The Umbrella reinvented: the fully retractable umbrella
By Mike Hanlon
April 25, 2005
UPDATED April 26, 2005 Young designer Andy Wana has won the GOLD 2005 Australian Design Award-Dyson Student Award, by reengineering the humble umbrella, creating a significantly different take on the umbrella than anything seen before. Wana’s design overcomes several of the design weaknesses of the traditional umbrella. ‘Lotus 23’ is a fully retractable umbrella, folding into a low profile handle. Built with flexible ribs that flow with the wind, it is more durable than conventional designs allowing it to withstand severe storms, provide increased shade and self clean meaning that it squeezes the water off before you enter a building. It’s also cheaper to manufacture.
‘Lotus 23’ won the 2005 Australian Design Award-Dyson Student Award because judges felt it represented “lateral thinking at its best! This project is an inspiration to all designers to continually question current systems and make things work better.”
Andy’s design won him a coveted Australian Design Award, $7000 from Dyson, automatic entry into Dyson’s international award program; and considerable recognition locally and internationally.
Andy, a graduate of the University of Technology, Sydney said: “Winning the Australian Design Award - Dyson Student Award meant that my design has been recognised as complete, fresh and tangible. It offers a genuine idea, rather than shallow, superfluous possibilities. The award and recognition are definitely welcomed additions for any designer. This field of work is often misunderstood as an exercise on aesthetics, colour and exterior only.
“My main aspiration is to stay true to my profession as a dedicated, innovative and unique product designer. I want to narrate a perpetual story that continually crosses boundaries with each of my work, because design is simply what you see and feel when you close your eyes.”
Speaking of his cleverly named “lotus 23” design, Wana told Gizmag, “It still echoes the shape of a normal umbrella so that people know how to use it intuitively but at the same time it is very robust. It’s made out of really sturdy, durable ABS plastic.
“The cool thing about it is that the canopy retracts all the way inside, right into the body of the umbrella and at the same time it squeezes the water out onto the floor. So if you walk in and out of a building where you don’t want water dripping on the floor and making it slippery or dirty or just wet, then this can get rid of the excess water as you enter the doorway – it’s an age old problem and one which the Lotus 23 solves. Similarly getting into a taxi or a car when it’s raining, for the first time you don’t need to take the water inside with you.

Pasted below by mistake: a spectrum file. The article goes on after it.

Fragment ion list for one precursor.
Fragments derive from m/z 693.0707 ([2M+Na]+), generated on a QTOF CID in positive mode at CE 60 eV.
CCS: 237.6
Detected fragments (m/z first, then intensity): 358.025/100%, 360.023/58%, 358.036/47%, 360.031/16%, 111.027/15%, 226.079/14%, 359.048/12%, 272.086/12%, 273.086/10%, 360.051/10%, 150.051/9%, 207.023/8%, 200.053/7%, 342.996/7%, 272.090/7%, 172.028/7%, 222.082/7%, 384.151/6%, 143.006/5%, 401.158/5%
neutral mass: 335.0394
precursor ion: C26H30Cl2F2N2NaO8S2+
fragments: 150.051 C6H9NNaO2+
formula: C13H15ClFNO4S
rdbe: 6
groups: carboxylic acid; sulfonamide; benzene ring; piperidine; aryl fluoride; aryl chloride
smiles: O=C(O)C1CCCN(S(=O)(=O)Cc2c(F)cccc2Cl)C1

“There’s also no sharp point to potentially hurt people or accidently jab them in the eye.
“If you’re walking in a small pathway and it’s raining and two people with a Lotus 23 come towards each other, you don’t need to struggle around each other. You can just put it halfway down because it retracts like a flower and becomes small and then walk through and it becomes large again.
“Lotus 23 is also double vented so that if the wind comes from the bottom it doesn’t take off like a parachute,” he demonstrates proudly. It’s another of the obvious drawbacks of the traditional design which Wana has overcome on his ingenious Lotus 23.
Summing up? “It’s cheaper to manufacture, stronger, has less parts, … it’s just better really”, he says smiling.
Andy Wana is a name you’re almost certain to hear more of in the future. If you'd like to contact Andy to discuss a potential project, he can be emailed on firstname.lastname@example.org.
The 2005 Australian Design Award-Dyson Student Award ~ Silver was taken out by David Ferrarotto, from Monash University for his ‘Gabrielle – Emergency Hospital Bed’. The Gabrielle is a seat for hospital waiting rooms that folds down into a fully functional hospital bed during emergencies and disasters, when wards are full.
Judges felt that ‘Gabrielle’ was “a timely solution to a worldwide issue. It is clever, simple, commercially viable, and integrates well into current systems. This project is ready to go to market.”
The 2005 Australian Design Award-Dyson Student Award ~ Bronze was awarded to another Monash student, Thomas Marminc for his ‘Syton Mobility Aid’, a new wheel chair design that provides greater mobility and functionality to the user.
Judges said that ‘Syton Mobility Aid’ was “a giant leap forward from traditional wheelchairs in terms of versatility, visual appeal and social acceptance. A fun solution to an age-old stigma.”
A special Highly Commended prize was awarded to Gregory Scott from the University of New South Wales for ‘Yoik’ a fashionable helmet for extreme sports. Judges believed it to be “a good attempt to encourage safety amongst a rebellious target audience, with a great aesthetic appeal”.